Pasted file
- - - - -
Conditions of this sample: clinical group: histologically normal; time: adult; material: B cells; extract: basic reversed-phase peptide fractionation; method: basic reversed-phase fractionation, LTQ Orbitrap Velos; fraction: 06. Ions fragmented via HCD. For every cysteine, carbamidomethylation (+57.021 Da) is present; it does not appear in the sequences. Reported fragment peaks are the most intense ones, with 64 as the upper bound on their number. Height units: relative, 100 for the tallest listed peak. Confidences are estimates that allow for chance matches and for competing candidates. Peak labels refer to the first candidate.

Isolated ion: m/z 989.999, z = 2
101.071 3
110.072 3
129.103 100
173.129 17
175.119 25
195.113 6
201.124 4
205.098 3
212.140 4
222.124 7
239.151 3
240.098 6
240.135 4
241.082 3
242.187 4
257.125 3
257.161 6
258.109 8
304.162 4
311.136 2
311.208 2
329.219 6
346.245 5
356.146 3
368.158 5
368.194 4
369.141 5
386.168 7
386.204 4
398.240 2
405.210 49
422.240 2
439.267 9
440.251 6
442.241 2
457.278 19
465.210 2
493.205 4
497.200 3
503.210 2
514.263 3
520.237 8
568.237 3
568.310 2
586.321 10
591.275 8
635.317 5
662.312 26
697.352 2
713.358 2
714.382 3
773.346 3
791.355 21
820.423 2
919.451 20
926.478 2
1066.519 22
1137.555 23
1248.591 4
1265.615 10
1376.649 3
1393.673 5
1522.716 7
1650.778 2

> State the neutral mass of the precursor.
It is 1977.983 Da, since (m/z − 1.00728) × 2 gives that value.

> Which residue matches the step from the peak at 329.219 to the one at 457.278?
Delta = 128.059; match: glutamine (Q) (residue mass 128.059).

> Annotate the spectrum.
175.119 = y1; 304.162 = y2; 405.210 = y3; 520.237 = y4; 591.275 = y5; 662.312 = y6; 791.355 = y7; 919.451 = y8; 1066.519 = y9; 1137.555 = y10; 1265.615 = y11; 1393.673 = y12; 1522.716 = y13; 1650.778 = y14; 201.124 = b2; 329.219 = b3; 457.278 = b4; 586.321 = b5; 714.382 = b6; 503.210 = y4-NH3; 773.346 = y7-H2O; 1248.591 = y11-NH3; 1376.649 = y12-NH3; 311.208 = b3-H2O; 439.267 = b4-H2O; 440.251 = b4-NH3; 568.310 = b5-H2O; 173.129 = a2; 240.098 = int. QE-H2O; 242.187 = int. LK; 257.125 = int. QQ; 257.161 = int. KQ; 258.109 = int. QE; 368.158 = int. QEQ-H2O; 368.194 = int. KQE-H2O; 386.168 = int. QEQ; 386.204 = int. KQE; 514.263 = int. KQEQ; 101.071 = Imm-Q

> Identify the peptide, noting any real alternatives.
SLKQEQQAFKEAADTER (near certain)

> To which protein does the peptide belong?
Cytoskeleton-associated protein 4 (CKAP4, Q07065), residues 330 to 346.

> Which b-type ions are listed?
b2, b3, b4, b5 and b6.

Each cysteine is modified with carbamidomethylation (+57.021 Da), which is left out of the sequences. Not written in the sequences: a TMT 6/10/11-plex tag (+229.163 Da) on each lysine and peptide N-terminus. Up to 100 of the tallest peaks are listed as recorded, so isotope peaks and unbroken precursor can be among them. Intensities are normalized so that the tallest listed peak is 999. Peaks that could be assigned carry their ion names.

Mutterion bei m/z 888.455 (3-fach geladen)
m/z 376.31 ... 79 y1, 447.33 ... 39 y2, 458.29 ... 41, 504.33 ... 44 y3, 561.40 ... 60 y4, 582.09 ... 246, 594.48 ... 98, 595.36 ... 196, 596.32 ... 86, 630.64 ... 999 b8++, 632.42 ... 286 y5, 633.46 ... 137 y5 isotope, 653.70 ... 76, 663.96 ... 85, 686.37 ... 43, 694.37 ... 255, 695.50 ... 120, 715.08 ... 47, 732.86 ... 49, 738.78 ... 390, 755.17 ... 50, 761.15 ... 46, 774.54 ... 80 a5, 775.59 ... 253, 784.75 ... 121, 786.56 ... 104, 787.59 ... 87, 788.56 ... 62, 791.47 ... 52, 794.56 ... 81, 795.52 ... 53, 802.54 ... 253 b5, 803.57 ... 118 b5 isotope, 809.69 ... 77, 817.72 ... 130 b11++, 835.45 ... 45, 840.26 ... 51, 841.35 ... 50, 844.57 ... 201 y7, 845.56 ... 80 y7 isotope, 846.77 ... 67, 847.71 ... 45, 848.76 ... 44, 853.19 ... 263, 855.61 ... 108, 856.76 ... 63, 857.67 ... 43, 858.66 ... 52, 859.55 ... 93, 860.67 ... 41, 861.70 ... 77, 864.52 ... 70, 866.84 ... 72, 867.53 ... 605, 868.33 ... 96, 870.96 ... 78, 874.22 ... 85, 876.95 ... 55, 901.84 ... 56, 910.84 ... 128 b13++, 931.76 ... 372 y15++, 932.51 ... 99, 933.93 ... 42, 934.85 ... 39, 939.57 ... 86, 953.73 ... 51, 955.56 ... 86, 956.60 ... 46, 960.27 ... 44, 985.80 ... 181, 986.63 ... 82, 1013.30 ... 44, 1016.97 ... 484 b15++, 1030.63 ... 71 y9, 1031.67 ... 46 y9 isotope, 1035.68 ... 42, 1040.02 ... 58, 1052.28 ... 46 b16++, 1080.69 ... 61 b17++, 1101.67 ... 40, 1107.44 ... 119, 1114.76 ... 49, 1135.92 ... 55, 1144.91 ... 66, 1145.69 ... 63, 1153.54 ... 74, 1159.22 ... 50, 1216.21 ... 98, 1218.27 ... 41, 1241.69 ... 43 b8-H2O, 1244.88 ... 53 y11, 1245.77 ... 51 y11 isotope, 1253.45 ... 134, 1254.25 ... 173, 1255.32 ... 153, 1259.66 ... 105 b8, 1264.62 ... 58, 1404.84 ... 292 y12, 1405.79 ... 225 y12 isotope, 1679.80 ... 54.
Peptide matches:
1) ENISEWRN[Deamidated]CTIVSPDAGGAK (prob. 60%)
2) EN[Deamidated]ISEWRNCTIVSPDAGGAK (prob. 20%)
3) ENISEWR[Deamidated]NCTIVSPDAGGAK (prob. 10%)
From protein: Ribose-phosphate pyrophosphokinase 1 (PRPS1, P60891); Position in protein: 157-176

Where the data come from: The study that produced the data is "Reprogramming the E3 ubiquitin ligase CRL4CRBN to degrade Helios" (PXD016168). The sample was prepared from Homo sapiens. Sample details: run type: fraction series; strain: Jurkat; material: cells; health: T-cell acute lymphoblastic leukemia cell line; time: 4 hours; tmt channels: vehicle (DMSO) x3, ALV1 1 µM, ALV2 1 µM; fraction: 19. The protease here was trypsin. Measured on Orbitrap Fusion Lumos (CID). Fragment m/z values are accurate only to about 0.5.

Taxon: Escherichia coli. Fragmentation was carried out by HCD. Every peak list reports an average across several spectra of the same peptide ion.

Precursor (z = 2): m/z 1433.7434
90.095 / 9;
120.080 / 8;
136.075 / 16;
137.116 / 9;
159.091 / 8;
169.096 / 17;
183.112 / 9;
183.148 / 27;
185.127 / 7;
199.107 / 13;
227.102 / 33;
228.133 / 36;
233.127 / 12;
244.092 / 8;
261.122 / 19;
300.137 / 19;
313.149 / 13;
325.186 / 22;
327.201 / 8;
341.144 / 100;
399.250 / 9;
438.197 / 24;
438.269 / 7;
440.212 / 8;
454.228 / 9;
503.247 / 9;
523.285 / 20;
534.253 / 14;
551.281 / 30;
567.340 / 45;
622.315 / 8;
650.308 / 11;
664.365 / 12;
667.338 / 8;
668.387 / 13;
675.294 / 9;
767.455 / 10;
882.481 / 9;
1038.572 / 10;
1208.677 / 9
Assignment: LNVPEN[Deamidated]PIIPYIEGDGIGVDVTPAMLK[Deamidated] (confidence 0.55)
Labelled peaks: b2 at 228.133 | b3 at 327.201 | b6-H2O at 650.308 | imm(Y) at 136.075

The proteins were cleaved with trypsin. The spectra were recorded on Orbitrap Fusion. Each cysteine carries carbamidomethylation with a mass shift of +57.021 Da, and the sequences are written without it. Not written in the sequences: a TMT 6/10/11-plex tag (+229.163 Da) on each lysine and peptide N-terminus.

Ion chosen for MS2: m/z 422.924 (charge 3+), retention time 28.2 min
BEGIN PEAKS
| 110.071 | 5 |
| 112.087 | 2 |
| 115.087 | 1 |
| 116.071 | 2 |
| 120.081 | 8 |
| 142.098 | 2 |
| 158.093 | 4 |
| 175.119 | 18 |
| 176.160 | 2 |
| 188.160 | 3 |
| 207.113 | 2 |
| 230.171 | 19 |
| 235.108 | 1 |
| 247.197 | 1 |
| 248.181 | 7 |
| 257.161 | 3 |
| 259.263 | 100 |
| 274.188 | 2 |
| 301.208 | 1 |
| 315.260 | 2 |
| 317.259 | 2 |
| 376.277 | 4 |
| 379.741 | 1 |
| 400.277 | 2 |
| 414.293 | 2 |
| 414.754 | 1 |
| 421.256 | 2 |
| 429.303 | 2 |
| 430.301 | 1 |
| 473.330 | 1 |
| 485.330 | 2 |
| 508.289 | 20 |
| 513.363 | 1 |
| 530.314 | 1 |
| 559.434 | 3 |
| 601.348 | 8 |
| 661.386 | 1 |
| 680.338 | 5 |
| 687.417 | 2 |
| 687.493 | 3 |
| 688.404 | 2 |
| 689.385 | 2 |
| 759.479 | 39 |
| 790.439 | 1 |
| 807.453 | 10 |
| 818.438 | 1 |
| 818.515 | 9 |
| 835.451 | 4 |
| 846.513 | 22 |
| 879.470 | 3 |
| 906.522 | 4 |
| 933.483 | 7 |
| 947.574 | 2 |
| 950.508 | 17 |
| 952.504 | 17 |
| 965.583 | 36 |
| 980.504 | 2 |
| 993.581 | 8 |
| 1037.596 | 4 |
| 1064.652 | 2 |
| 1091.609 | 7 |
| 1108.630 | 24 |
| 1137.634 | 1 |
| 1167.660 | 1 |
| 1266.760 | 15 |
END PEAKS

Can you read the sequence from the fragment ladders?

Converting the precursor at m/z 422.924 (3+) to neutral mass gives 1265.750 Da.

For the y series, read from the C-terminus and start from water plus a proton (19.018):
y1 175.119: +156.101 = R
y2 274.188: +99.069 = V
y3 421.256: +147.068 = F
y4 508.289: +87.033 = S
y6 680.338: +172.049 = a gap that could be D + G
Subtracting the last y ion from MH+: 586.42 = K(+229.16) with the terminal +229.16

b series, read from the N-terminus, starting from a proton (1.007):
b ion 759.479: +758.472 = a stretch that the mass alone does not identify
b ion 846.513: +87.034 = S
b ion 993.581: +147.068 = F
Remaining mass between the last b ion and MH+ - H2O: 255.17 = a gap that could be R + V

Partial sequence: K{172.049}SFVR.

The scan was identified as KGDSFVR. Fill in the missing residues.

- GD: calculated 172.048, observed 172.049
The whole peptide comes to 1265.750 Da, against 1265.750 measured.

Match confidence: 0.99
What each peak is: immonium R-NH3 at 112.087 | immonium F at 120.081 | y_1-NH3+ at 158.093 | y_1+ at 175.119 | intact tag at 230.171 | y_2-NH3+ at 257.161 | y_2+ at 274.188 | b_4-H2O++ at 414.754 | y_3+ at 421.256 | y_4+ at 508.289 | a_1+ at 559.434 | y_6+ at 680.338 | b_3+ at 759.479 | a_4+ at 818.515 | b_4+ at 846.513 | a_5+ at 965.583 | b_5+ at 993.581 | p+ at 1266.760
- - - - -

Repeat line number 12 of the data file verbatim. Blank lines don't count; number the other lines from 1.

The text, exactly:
222.124 7